(Image by J.S. Johnston, courtesy, Long Island Maritime Museum)

Whatever the make-up of the defender crews, their skippers through to the mid 1890s remained home-grown. But things were soon to change: the growing success up to this time in U.S. waters by Scotland’s leading yacht designers, the friendly rivals William Fife Jr and G.L. Watson, would bring two major America’s Cup characters to the fore for the defence – both Scottish. One of them would become an America’s Cup icon.

Thistle’s racing skipper, John Barr (aged 42), from the Firth of Clyde fishing village  of Gourock (the rail-head didn’t arrive until 1889), and his half-brother Charlie (23) who shipped aboard just for the Cup races, most probably knew by this time where their future as professional yachtsmen lay: they were already intimate with the waters of the other side of the Atlantic Ocean, having delivered and raced Clyde-built yachts there. They liked what they saw and American yachtsmen took to them.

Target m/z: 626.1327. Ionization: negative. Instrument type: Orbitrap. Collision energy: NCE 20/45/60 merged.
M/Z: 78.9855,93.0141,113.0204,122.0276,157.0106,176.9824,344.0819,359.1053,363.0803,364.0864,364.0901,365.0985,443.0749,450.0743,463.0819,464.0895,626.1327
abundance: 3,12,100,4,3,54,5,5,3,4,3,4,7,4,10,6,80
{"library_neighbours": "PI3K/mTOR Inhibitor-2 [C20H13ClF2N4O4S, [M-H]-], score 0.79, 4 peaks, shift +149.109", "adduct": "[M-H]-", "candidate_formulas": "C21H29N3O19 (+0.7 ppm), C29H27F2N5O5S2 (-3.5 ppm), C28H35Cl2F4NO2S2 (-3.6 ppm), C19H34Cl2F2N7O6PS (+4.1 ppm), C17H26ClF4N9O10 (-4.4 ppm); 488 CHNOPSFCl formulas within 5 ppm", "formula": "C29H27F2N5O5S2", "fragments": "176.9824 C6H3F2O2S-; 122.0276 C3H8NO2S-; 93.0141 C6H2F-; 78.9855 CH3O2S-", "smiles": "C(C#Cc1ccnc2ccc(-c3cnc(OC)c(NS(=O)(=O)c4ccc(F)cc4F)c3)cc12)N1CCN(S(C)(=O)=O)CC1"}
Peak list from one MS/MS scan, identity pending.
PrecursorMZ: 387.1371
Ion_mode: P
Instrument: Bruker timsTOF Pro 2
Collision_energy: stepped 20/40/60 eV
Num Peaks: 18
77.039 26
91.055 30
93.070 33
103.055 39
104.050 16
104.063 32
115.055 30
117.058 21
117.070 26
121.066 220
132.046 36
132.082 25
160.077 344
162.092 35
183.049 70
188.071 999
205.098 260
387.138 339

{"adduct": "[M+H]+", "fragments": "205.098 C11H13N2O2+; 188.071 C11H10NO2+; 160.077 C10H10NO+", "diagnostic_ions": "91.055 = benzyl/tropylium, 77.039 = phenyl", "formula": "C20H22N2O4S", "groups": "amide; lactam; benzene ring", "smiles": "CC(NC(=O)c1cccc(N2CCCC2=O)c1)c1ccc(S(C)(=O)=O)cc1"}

By 1889 John had emigrated, to Marblehead, Massachusetts, then arguably the most prominent of American yachting stations. And Charlie, despite a reported brief return to Scotland, never really left in his mind – finally becoming a U.S. citizen in 1893, thus clearing the way to becoming an America’s Cup defending skipper.* Both enjoyed successful careers thereafter, but Charlie’s was stellar: a story for another day.

The Barrs would become the first subjects for discussion about nationality and the America’s Cup. Maybe even nationality in international sport of any kind?